In the midst of the hate speech that's surfacing in the public square these days, I've been asking myself how I can respond to such speech nonviolently. How can I engage with compassion those who sling word-arrows, inviting the slingers to transformation?
Earlier this year, Julio Diaz, a New York City social worker met violence with compassion  when he stepped off the subway and a teenager pulled a knife on him and demanded his wallet. After giving the teen his wallet, Diaz engaged him as he began to walk away, offering him his coat and inviting him to dinner. The would-be robber accepted the dinner invitation, and the conversation over dinner, through Diaz's masterful engagement with the teen and the teen's openness to listening, resulted in the teen returning the wallet and giving up his knife.
When they heard about the incident, many readers of the story asked themselves what they would have done, judged themselves as incapable of rising to the challenge in the way that Diaz did, and left it at that. Diaz became a hero, one who practiced unattainable heroics ordinary mortals can never expect to perform. It was easy to put him in the category of heroes like Desmond Tutu and Aung San Suu Kyi, and excuse oneself from having to act like him.
But treating the story in this way misses its most important lesson. There are hints in the story of Diaz's practice, practice, and more practice. People like Diaz and Tutu and Suu Kyi have been living this way for a long time. As Walter Wink points out in Engaging the Powers,  in a world that teaches fight or flight, those who want to practice Jesus' third way, the way of encountering violence with compassion and transforming it, must rehearse that third way. We need groups of people who gather to talk about situations they face every day, small and large, subtle and not so subtle. We need opportunities to brainstorm and role play "third way" responses.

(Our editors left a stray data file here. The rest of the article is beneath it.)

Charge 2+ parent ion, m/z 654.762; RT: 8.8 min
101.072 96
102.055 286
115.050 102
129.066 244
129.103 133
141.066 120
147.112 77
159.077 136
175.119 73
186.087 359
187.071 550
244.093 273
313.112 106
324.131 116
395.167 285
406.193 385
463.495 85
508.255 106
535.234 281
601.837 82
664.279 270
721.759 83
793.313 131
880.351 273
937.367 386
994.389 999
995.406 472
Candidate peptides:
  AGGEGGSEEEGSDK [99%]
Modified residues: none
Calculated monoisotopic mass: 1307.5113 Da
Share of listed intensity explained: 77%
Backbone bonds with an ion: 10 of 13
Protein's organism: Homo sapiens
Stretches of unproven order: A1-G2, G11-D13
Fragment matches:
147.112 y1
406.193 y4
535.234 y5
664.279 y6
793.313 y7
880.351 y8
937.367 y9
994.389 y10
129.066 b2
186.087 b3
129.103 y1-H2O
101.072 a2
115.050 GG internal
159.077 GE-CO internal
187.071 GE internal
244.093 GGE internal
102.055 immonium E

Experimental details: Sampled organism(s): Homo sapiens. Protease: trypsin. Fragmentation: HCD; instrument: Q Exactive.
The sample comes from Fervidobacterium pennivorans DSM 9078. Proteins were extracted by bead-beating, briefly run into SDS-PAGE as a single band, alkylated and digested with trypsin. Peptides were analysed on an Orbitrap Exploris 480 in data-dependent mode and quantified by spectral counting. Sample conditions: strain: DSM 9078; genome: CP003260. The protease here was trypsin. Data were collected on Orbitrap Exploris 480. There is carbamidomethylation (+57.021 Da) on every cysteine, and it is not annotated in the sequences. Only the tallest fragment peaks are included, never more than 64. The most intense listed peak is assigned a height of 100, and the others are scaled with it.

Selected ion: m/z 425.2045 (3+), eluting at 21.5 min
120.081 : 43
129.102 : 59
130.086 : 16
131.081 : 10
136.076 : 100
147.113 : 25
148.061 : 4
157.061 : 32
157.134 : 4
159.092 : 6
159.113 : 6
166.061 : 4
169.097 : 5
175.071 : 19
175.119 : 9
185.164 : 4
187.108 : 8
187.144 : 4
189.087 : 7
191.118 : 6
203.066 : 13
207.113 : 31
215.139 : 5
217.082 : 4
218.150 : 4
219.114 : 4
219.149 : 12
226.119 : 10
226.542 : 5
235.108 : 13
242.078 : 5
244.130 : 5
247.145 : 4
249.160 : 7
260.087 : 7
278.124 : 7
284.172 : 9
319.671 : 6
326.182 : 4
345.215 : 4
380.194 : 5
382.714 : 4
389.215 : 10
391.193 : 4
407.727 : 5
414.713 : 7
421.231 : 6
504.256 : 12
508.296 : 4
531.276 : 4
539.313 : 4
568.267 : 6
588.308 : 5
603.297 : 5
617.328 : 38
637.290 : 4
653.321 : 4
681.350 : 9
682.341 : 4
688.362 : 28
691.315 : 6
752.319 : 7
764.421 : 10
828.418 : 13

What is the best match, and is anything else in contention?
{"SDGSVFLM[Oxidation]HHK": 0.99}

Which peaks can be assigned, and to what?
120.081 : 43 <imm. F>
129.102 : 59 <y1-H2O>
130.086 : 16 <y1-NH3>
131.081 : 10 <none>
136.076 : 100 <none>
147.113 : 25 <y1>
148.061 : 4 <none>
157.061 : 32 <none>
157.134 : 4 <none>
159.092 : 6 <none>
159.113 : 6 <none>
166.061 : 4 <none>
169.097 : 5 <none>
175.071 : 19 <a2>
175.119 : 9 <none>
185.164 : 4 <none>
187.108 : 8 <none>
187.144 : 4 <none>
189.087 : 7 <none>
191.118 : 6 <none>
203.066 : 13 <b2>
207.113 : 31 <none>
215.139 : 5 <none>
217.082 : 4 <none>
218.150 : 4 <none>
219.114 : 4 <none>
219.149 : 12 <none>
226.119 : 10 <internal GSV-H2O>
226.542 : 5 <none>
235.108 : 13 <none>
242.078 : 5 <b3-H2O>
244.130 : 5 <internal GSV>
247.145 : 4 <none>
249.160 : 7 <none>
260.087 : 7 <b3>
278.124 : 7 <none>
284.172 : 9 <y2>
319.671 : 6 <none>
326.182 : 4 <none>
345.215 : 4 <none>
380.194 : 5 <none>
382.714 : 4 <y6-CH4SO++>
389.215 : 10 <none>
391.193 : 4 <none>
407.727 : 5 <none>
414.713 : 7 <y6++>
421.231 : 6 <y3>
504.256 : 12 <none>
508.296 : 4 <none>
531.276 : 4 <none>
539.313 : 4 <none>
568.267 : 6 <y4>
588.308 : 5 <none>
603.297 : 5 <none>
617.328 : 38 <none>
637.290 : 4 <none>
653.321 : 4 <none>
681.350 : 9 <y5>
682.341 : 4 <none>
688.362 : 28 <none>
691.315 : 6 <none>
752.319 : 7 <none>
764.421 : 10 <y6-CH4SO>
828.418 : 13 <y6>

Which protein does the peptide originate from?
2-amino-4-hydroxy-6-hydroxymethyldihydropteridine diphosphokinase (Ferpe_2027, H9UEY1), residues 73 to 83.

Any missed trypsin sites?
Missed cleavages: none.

We may not be able to start with Jesus' third way at knifepoint. On a scale of 1-10, the situation in which Diaz found himself was a "10." Only because he had been practicing "1's," "2's," "5's," and "8's" over the years was he able to rise to the occasion when he encountered a "10." Fortunately, most of us don't encounter robberies at knifepoint regularly. But we do encounter "1's," "2's," and "5's" frequently. And at this moment in the U. S., we are hearing racism and other forms of hate speech in the public square. How do we respond when we hear a co-worker repeating a talk-show host's racist remarks? How do we respond when we are the target of a neighbor's anger because of our political views? Do we intervene when we see a bully in the office or on the playground getting away with hate speech and if so, how?
Where do we get support for responding differently from our knee-jerk fight or flight responses? What are our opportunities to gather with others and practice Jesus' third way?
I may not have the wherewithal to stand up and confront a talk-show host today using Jesus' third way. At the same time, with the help of other like-minded people, I can begin to practice that third way in the myriad situations I encounter every day, and begin to build up my third way muscles. And in the unlikely event that I am ever confronted with a "10" situation, as Diaz was, I just might be able to rise to the occasion.
Margaret Benefiel, Ph.D., author of Soul at Work  and The Soul of a Leader , works with leaders in health care, business, churches, government, and nonprofits to help them stay true to their souls. Visit her Web site .